Maginona v. Commissioner for National Housing and Others
COMMISSIONER FOR NATIONAL HOUSINGAND OTHERS
P. S. DE SILVA, C.J.,
RAMANATHAN, J AND
DR. SHIRAN I A. BANDARANAYAKE, J.
S.C. APPEAL 60/96.
C.A. NO. 1081/87
CHP BOARD OF REVIEW NO. 1285JULY 7, 1997.
Writ of Certiorari – Ceiling on Housing Property Law – Sections 8(4), 39(3) and47 of the Law – Finality of the Decision of the Board of Review – Locus Standi -Pre-requisites of a vesting order under Section 8(4).
On an allegation made by the original appellant (the tenant) that the houseoccupied by him was an excess house, the Commissioner for National Housingheld an inquiry and decided to vest the house. On an appeal by the owner of thehouse, the Board of Review under the Ceiling on Housing Property Law decidedthat it was not a “house" within the meaning of Section 47 of the Law and setaside the Commissioner's decision.
The evidence led before the Commissioner and the Board of Review showedthat the premises in question fell clearly within the definition of “house”; thedecision of the Board of Review was plainly invalid, and one which no tribunalcould possibly have reached. The decision therefore is not protected by section39(3) of the Ceiling on Housing Property Law.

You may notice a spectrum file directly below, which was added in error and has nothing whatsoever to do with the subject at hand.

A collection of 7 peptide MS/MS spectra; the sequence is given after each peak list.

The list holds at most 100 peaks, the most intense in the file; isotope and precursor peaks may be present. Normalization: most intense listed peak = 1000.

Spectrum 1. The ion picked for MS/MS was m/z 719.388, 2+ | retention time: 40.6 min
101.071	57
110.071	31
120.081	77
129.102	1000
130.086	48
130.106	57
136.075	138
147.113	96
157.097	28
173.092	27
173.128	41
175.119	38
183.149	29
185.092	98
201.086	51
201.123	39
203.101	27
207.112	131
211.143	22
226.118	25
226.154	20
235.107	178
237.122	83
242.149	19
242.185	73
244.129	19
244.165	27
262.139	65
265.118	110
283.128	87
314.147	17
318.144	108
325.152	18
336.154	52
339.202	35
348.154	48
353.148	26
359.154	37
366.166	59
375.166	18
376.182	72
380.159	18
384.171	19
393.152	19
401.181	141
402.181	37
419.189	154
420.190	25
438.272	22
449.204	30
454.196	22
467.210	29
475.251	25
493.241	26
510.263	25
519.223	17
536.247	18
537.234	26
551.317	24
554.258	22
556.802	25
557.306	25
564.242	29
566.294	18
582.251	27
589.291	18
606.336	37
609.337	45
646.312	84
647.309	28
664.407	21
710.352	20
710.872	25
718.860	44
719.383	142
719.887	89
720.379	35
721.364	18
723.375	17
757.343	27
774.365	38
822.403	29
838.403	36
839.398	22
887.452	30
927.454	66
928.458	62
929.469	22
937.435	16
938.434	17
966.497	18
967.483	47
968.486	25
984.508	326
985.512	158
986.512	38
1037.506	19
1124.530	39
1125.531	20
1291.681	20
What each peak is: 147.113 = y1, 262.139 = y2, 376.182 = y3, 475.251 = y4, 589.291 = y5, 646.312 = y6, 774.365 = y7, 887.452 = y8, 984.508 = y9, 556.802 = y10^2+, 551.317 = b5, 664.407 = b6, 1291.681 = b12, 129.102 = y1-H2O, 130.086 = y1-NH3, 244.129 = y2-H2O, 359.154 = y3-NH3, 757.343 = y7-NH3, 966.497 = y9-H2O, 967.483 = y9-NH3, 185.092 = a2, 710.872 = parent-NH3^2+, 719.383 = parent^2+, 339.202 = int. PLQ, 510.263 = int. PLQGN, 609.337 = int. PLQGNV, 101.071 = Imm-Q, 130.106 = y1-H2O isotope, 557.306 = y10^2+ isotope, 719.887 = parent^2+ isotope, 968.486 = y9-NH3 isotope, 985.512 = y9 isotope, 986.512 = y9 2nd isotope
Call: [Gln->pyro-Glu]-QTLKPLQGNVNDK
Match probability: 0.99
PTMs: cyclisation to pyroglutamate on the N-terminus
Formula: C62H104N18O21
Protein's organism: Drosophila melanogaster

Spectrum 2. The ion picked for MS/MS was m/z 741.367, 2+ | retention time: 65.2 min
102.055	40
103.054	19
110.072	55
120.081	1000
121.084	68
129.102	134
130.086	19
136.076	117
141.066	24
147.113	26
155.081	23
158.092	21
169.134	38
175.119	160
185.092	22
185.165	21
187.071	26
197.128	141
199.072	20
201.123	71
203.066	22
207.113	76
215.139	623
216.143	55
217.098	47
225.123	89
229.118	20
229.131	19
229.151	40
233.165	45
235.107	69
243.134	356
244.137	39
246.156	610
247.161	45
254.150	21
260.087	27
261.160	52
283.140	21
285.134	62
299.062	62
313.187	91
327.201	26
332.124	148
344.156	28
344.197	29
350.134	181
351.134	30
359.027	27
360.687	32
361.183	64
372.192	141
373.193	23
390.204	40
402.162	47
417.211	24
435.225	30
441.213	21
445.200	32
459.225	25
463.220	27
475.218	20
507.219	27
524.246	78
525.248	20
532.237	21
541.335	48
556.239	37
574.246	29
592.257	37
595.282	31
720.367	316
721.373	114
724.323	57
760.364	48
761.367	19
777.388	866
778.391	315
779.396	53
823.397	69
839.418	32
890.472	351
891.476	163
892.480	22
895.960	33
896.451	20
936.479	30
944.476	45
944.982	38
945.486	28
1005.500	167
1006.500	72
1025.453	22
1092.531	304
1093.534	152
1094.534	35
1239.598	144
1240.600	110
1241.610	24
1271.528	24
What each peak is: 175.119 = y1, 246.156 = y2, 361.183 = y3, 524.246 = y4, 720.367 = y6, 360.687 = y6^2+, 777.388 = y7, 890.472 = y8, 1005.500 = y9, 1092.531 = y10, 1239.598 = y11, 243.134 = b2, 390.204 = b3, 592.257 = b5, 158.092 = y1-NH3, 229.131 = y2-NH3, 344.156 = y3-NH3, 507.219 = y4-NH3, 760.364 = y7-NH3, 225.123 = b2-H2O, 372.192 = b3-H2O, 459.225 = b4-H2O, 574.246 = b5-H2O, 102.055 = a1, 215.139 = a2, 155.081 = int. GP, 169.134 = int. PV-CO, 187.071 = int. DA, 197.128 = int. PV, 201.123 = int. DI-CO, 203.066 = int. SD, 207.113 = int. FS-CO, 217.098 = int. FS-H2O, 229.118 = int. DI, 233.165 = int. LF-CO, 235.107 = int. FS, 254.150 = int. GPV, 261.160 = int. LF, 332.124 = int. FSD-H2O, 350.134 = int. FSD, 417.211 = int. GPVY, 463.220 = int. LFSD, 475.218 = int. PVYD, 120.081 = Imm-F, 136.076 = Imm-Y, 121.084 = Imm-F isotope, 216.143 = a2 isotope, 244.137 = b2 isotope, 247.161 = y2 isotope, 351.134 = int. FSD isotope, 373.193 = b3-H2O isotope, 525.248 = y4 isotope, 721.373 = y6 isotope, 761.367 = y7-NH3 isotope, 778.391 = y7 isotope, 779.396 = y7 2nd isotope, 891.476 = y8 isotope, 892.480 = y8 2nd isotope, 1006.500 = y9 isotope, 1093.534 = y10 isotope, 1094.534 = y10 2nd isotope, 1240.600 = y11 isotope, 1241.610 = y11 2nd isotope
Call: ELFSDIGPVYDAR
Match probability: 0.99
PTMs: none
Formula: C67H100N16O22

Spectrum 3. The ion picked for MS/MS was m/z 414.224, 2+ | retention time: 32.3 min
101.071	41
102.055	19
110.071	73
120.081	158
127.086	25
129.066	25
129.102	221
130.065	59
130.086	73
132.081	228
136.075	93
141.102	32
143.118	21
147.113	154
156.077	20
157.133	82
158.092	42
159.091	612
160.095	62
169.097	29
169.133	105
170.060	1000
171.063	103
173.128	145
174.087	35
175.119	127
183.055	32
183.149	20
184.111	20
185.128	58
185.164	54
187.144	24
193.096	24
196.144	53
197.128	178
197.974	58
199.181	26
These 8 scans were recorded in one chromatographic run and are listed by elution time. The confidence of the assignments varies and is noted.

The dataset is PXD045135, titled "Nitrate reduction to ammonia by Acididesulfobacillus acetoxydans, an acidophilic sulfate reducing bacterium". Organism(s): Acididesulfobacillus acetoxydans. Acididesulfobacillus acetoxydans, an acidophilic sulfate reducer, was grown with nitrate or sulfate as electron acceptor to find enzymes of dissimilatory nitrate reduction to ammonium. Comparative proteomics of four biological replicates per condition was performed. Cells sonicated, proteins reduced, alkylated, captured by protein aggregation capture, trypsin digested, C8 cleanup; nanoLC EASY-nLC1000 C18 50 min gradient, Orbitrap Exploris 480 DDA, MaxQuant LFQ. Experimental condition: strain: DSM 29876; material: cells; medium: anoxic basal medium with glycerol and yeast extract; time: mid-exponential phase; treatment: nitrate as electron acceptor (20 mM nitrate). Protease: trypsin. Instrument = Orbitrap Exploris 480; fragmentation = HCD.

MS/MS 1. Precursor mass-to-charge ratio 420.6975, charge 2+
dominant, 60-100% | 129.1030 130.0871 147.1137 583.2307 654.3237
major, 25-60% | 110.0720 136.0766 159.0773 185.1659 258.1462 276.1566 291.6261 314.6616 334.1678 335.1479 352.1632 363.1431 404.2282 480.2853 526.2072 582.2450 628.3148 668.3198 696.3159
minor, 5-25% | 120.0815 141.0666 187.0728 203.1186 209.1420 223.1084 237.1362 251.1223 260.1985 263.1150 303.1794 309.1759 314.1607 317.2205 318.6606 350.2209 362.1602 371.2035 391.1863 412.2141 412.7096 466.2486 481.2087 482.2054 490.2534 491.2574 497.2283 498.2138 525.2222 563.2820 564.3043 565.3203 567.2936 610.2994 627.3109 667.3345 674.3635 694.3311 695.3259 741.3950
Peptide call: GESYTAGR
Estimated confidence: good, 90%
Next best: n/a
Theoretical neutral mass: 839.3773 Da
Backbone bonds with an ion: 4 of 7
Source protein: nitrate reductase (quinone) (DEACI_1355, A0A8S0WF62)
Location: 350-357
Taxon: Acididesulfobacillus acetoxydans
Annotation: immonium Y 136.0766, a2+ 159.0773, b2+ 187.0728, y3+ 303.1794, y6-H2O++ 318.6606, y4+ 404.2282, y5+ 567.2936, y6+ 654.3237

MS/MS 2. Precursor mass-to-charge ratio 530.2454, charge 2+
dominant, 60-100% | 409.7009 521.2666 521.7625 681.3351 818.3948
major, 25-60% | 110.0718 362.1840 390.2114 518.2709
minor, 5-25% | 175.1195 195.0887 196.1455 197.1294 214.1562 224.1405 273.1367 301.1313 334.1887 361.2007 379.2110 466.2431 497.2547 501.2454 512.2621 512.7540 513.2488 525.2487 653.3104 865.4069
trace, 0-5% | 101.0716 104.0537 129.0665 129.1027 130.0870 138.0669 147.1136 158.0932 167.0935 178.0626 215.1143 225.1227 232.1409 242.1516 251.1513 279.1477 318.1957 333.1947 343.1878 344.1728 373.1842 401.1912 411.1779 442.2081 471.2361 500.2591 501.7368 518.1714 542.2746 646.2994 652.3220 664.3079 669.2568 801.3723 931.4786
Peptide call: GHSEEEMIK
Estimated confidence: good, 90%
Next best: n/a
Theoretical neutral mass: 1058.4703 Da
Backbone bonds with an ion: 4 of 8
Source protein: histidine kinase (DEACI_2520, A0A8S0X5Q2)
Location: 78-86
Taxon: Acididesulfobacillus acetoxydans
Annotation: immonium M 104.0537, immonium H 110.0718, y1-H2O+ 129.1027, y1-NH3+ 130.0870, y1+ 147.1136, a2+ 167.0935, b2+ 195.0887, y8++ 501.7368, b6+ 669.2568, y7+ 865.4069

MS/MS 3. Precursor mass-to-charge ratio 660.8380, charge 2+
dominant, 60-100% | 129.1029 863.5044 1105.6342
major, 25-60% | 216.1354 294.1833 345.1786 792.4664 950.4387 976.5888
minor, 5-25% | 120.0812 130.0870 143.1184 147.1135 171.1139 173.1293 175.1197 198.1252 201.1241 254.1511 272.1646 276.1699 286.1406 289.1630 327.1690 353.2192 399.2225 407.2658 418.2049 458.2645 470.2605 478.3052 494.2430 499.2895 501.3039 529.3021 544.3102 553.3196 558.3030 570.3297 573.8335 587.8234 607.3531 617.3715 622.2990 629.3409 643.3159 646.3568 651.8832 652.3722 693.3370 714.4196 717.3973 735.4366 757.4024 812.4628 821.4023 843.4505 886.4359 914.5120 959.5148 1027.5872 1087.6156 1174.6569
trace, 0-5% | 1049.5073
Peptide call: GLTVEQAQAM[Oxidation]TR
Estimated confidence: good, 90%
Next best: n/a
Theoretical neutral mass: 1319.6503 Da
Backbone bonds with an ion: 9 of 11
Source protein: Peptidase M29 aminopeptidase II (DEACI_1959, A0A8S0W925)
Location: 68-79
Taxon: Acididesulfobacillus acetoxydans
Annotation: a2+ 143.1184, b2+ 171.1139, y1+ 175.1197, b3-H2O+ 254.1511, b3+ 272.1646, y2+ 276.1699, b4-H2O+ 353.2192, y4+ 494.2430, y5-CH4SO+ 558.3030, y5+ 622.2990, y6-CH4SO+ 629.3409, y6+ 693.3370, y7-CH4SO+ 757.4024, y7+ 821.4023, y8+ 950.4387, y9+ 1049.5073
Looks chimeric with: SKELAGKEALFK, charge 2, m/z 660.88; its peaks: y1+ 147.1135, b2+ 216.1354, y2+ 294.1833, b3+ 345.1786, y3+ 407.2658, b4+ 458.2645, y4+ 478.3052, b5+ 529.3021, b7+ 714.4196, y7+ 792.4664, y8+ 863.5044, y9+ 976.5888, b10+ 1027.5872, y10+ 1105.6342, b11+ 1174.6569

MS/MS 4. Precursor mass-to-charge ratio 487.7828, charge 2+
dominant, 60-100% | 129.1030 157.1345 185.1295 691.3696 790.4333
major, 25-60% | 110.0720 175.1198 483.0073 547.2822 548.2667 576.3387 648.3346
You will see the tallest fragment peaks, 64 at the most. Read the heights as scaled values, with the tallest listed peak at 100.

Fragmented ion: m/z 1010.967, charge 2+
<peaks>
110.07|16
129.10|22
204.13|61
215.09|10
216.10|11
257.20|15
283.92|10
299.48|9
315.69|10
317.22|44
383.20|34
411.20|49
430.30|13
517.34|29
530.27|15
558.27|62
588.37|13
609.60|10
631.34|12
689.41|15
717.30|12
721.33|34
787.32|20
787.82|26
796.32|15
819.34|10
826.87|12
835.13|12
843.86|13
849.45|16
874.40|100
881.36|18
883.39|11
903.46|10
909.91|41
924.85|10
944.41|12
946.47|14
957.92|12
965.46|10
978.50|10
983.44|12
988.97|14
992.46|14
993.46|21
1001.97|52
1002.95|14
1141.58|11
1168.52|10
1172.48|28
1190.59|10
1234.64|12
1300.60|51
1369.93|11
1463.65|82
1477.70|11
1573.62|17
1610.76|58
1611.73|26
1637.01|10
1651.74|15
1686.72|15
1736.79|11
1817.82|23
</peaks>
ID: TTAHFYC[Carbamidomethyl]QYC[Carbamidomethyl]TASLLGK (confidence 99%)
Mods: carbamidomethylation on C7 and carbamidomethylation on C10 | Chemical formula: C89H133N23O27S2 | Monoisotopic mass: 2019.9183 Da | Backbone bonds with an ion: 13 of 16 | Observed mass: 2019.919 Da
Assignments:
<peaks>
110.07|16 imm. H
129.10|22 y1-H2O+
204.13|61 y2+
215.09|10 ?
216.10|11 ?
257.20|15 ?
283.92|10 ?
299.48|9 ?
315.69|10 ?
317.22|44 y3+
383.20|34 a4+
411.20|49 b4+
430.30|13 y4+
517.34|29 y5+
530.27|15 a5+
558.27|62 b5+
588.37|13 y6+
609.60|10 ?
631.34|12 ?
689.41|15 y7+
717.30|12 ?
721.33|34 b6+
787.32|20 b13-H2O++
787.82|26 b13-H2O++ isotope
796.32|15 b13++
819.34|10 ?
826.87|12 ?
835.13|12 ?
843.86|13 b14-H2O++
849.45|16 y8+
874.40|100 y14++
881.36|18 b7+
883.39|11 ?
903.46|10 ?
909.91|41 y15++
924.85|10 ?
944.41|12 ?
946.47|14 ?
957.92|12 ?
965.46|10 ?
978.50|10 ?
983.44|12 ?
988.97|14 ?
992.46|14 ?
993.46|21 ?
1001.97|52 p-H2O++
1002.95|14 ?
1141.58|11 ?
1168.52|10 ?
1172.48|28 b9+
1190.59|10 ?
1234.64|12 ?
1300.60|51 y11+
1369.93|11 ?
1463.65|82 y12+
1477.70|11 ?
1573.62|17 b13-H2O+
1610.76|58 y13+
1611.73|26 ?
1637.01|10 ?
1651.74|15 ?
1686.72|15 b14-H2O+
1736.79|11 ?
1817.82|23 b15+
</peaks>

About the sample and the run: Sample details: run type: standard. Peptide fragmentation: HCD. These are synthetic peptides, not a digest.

The original appellant who admittedly was in occupation of the premises withhis family since 1958 had “sufficient interest" to apply for certiorari.
A prosecution for an offence under Section 8(4) of the Ceiling on HousingProperty Law is not a condition precedent to a penal vesting under that section.
Cases referred to:
Sitamparanathan v. Premaratne and Others (1996) 2 SLR 202 at 208.
Perera v. Karunaratne 1997 – 1 SLR 148.
APPEAL from the judgment of the Court of Appeal.
E. D. Wickremanayake for the substituted petitioners-appellants.
A. Kodikara for 5th and 6th respondents.
Cur. adv. vult.
Sri Lanka Law Reports
 3 Sri L.R.
P.S.DE SILVA, CJ.